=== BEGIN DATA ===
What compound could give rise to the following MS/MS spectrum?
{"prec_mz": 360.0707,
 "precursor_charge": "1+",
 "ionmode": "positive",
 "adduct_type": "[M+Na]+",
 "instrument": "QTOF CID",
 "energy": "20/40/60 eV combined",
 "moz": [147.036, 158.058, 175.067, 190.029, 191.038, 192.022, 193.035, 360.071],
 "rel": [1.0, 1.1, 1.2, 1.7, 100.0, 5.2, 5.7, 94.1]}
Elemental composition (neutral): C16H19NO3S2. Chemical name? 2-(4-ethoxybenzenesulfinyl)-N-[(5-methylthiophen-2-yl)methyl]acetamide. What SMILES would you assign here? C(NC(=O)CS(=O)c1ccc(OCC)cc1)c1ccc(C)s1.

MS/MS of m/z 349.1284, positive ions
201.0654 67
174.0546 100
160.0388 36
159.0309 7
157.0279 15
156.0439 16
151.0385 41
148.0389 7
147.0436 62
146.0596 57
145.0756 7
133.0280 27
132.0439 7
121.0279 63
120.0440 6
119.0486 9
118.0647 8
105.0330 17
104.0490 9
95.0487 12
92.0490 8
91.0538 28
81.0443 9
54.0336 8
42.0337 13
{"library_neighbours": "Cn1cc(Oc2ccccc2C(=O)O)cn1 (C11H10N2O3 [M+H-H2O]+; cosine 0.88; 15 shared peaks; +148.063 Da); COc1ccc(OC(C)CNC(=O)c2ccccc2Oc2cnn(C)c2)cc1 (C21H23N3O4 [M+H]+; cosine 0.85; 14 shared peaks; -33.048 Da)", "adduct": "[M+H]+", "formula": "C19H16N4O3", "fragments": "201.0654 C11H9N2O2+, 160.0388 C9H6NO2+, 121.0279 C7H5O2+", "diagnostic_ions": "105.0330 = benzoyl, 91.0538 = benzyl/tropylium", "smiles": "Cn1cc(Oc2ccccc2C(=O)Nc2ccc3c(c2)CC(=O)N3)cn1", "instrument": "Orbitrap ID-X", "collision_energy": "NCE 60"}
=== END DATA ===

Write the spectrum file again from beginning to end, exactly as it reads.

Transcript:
What compound could give rise to the following MS/MS spectrum?
{"prec_mz": 360.0707,
 "precursor_charge": "1+",
 "ionmode": "positive",
 "adduct_type": "[M+Na]+",
 "instrument": "QTOF CID",
 "energy": "20/40/60 eV combined",
 "moz": [147.036, 158.058, 175.067, 190.029, 191.038, 192.022, 193.035, 360.071],
 "rel": [1.0, 1.1, 1.2, 1.7, 100.0, 5.2, 5.7, 94.1]}
Elemental composition (neutral): C16H19NO3S2. Chemical name? 2-(4-ethoxybenzenesulfinyl)-N-[(5-methylthiophen-2-yl)methyl]acetamide. What SMILES would you assign here? C(NC(=O)CS(=O)c1ccc(OCC)cc1)c1ccc(C)s1.

MS/MS of m/z 349.1284, positive ions
201.0654 67
174.0546 100
160.0388 36
159.0309 7
157.0279 15
156.0439 16
151.0385 41
148.0389 7
147.0436 62
146.0596 57
145.0756 7
133.0280 27
132.0439 7
121.0279 63
120.0440 6
119.0486 9
118.0647 8
105.0330 17
104.0490 9
95.0487 12
92.0490 8
91.0538 28
81.0443 9
54.0336 8
42.0337 13
{"library_neighbours": "Cn1cc(Oc2ccccc2C(=O)O)cn1 (C11H10N2O3 [M+H-H2O]+; cosine 0.88; 15 shared peaks; +148.063 Da); COc1ccc(OC(C)CNC(=O)c2ccccc2Oc2cnn(C)c2)cc1 (C21H23N3O4 [M+H]+; cosine 0.85; 14 shared peaks; -33.048 Da)", "adduct": "[M+H]+", "formula": "C19H16N4O3", "fragments": "201.0654 C11H9N2O2+, 160.0388 C9H6NO2+, 121.0279 C7H5O2+", "diagnostic_ions": "105.0330 = benzoyl, 91.0538 = benzyl/tropylium", "smiles": "Cn1cc(Oc2ccccc2C(=O)Nc2ccc3c(c2)CC(=O)N3)cn1", "instrument": "Orbitrap ID-X", "collision_energy": "NCE 60"}